1Ch_26:10-11. And Hosah, of the sons of Merari. This Hosah occurred before, 1Ch_16:38, along with Obededom as porter.—Shimri the chief; for he was not the first-born, that is, because none of the families springing from Hosah possessed the birthright (perhaps because the eldest son had died without male heirs), the father named Shimri, the strongest and cleverest of his sons, chief of the family.
1Ch_26:11. All the sons and brethren of Hosah were thirteen. Hence the whole number of all the porters here named is ninety-three (62 + 18 + 13). On the relation of this number to the statement in 1Ch_9:22, that the porters were in all 212, see on the passage; comp. also 1Ch_16:38.
1Ch_26:12-19. The Division of Porters according to the several Stations at which they were to serve.—To these divisions of the porters, to the chiefs of the men. For this explicative
, comp. on 1Ch_24:4; for the following statement respecting the division of the stations by lot, 1Ch_25:8.—For every gate, literally, “for gate and gate.” These are the gates of the four-sided temple, facing the four quarters of heaven.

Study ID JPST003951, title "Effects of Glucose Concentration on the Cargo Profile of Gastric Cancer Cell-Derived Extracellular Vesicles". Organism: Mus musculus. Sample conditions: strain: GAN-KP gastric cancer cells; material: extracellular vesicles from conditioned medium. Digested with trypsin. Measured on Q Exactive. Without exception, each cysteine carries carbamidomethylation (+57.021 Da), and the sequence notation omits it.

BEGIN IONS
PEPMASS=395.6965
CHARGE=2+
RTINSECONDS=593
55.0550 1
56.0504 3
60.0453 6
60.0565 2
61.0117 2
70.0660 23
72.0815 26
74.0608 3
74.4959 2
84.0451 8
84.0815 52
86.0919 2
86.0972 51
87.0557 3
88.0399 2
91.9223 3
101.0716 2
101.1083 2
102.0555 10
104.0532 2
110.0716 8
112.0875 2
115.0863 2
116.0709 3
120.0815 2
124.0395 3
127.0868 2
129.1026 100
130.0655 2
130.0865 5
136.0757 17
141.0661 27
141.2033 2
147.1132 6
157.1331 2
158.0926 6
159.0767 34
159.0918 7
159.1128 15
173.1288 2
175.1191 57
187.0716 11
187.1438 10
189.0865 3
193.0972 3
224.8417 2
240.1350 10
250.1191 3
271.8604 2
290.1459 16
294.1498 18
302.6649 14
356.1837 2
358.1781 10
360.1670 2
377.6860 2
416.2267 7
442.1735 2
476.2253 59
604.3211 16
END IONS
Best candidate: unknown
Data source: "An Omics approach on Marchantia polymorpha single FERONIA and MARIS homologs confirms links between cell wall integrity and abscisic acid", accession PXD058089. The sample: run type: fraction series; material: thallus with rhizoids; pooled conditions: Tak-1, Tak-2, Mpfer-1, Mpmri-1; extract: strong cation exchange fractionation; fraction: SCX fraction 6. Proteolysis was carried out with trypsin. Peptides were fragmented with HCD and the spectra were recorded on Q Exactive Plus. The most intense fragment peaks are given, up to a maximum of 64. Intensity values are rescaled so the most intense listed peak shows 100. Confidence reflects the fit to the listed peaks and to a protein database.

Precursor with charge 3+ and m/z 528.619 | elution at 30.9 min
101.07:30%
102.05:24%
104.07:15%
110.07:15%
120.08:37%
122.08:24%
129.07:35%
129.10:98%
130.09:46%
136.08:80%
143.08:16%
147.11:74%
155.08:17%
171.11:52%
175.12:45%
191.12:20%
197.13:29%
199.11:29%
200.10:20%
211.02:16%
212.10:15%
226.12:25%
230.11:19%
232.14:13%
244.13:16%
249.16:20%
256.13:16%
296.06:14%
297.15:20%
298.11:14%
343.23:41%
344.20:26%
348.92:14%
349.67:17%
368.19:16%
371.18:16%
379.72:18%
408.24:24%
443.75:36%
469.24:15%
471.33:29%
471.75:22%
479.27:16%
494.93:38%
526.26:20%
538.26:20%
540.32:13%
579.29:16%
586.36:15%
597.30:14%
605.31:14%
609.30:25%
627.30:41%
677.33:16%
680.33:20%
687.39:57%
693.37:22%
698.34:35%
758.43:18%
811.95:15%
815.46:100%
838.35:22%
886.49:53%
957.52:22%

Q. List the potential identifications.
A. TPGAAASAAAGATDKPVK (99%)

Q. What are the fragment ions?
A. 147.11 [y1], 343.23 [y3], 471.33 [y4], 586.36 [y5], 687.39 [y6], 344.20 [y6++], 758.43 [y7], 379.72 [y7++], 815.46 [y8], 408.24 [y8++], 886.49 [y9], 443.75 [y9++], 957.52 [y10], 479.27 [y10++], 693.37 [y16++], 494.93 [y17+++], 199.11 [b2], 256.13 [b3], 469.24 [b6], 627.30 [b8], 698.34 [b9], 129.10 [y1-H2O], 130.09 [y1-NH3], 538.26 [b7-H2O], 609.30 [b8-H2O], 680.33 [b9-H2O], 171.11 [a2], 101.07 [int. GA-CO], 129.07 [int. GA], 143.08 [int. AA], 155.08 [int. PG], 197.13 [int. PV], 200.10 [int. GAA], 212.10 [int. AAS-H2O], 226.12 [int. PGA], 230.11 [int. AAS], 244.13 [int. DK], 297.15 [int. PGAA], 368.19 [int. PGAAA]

1Ch_26:14. And for Zechariah his son, a wise counsellor, literally, “one counselling with prudence;” on what this strange predicate rests is unknown. Before
we are to repeat
1Ch_26:15. To Obed-edom … and to his sons the house of Asuppim, namely, to guard. This
, “house of collections” (comp. Neh_12:25), must have been a place for keeping the sacred stores for the temple service, a temple magazine, situated in the court near the south gate, and, as appears from 1Ch_26:17, had two entrances to guard. No particulars of it are known. “The translation of the Vulg.: in qua parte erat seniorum concilium, appears to rest upon the explanation of the word
by ‘assembly of men’ ”(Berth.).